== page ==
Furry and feathery creatures have a tougher time beating the heat. "Dogs and cats don't have a lot of sweat glands, so they pant to cool off," says Elisa Mazzaferro, D.V.M., a spokesperson for the American Veterinary Medical Association. Birds have to breathe harder, too. How to make sure your animal pals don't get, er, hot under the collar:
Play it cool. Pull down shades to block the sun and set your AC to about 70°F. If you have a bird, keep his cage out of the chilly airflow.
Watch the windows. Make sure they stay shut if they're screenless -- and turn off ceiling fans -- if you plan to spring Tweety for some exercise. Check screens for tears, too; delicate feathers can get caught.
Clean the cage. Bird bedding can harbor germs and mold that grow extra quickly in warm weather, so change it every day.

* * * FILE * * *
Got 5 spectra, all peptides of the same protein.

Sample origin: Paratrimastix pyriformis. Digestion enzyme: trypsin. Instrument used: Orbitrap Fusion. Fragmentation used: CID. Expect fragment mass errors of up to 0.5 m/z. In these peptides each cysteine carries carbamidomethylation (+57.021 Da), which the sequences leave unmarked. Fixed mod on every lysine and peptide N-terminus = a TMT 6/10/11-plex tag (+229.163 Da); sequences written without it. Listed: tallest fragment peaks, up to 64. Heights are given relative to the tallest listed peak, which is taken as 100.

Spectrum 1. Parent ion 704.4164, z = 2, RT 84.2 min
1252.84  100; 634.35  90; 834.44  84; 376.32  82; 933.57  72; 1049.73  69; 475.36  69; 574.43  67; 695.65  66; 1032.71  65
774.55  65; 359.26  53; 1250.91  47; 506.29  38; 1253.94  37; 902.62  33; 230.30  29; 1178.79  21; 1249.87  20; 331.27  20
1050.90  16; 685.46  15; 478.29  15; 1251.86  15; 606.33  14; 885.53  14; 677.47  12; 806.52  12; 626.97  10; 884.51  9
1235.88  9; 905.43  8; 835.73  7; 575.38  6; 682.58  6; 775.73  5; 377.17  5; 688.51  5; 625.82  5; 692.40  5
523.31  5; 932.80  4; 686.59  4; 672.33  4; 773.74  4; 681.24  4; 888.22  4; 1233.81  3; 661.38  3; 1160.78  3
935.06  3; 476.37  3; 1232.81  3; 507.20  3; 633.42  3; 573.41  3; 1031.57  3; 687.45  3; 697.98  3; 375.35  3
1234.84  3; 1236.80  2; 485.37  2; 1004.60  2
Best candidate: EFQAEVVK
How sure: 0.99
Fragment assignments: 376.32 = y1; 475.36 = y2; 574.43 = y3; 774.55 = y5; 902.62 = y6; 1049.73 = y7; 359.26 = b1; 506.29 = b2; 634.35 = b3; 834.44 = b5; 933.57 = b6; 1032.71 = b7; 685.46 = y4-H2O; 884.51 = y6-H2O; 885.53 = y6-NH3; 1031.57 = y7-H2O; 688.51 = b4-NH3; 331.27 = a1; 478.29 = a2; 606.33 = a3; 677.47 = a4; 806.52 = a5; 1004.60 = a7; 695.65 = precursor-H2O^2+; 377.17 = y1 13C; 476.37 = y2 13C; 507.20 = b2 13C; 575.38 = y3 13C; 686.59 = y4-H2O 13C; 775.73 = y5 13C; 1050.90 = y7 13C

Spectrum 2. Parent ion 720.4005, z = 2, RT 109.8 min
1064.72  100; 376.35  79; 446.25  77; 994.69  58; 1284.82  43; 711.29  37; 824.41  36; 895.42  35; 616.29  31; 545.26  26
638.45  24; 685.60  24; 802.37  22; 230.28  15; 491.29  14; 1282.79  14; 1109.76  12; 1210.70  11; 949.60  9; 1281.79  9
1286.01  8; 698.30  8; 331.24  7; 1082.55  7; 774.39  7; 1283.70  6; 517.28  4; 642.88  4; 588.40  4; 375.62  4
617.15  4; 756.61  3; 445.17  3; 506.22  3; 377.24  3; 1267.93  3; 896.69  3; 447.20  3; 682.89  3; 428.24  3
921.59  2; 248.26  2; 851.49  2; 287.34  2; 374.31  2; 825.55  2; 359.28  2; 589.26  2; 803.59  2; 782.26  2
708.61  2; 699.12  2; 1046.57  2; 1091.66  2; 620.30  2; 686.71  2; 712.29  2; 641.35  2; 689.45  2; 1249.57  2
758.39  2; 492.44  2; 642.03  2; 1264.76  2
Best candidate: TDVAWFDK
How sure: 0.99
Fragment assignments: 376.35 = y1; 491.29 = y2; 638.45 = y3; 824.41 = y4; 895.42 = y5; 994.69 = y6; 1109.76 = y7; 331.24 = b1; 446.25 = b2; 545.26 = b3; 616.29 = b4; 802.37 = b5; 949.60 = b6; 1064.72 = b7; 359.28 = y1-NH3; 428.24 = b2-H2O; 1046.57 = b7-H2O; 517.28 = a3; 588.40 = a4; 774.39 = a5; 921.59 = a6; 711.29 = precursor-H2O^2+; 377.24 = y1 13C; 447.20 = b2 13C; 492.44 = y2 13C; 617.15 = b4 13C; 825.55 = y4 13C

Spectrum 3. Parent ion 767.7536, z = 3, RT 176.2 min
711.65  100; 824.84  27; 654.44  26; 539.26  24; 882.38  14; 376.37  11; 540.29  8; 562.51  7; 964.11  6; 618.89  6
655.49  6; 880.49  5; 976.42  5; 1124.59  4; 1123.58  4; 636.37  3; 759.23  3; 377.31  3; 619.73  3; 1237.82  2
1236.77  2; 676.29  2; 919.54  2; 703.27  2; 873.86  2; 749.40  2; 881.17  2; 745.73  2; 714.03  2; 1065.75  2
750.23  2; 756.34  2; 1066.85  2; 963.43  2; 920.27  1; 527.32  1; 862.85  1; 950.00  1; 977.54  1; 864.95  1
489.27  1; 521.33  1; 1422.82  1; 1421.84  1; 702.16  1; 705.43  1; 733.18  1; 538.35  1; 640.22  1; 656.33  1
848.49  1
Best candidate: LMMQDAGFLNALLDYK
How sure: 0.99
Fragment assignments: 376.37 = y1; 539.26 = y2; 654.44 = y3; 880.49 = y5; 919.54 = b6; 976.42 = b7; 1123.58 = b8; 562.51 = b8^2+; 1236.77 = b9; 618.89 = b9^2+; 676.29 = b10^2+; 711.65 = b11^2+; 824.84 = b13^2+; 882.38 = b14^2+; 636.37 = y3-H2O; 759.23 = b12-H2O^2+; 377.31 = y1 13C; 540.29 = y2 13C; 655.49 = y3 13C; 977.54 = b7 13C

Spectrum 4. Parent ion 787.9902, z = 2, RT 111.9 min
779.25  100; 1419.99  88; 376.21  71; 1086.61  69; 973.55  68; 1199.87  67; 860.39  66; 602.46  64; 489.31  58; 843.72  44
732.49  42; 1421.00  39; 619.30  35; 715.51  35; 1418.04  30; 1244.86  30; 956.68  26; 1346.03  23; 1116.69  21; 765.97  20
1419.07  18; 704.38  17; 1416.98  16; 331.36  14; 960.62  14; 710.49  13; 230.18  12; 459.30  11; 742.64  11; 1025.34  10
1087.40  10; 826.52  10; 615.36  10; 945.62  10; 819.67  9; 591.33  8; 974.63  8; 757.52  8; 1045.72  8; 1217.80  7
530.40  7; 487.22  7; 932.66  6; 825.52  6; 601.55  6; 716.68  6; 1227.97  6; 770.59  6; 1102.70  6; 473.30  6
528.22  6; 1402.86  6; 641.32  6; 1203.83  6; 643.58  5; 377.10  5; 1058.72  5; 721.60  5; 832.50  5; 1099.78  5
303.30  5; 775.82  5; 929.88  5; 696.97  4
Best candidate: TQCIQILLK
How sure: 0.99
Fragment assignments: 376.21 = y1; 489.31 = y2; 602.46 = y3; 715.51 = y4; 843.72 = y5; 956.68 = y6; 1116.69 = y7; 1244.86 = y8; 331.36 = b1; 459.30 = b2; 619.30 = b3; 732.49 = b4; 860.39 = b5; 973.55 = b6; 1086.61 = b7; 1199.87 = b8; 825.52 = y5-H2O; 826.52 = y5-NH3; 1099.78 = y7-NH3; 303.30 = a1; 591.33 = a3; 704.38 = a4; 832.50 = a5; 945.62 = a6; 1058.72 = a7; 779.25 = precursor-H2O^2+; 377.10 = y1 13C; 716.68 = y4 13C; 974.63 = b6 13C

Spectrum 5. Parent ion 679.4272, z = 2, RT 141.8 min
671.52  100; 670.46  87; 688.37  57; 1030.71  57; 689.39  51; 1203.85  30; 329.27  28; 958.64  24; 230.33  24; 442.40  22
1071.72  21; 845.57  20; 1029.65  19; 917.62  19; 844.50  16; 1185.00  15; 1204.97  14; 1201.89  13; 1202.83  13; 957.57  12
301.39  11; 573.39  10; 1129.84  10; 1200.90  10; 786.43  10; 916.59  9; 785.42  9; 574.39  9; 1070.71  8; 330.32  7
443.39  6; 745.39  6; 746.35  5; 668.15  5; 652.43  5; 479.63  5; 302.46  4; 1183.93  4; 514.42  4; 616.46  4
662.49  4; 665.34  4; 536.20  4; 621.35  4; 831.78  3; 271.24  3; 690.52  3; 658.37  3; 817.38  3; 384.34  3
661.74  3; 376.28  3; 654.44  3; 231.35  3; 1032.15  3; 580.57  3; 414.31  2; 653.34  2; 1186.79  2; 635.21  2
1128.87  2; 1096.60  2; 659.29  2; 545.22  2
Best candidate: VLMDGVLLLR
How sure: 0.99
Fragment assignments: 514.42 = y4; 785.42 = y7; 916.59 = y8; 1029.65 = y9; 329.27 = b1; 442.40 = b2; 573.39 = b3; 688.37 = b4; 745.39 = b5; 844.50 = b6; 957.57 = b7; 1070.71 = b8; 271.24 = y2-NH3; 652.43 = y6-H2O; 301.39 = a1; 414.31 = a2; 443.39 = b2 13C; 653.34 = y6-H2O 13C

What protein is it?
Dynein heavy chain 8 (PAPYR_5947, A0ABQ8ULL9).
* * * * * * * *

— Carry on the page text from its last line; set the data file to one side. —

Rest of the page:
Be fresh-obsessed. Pet food also goes bad faster in the heat, so clean the chow and water bowls daily, too.
Keep off the grass right after your lawn's been treated with fertilizer or pesticides, which may be toxic. Shut windows as well, since fumes can waft inside.
Open the basement door so cats and dogs can find cool refuge. (Just be sure to carefully pet-proof down there first.)
Be cautious on car trips. Never leave pets in the car, even in the shade or with the windows cracked, because the temperature can soar to 120°F in minutes. And don't let Fido ride in the back of a truck-he could fall out or get hit by debris.
Don't assume your dog swims. Many do -- but not all. "Pugs sink like stones," says Mazzaferro. Keep a close eye on your pooch anytime you're by a lake, pond, or other unfenced body of water.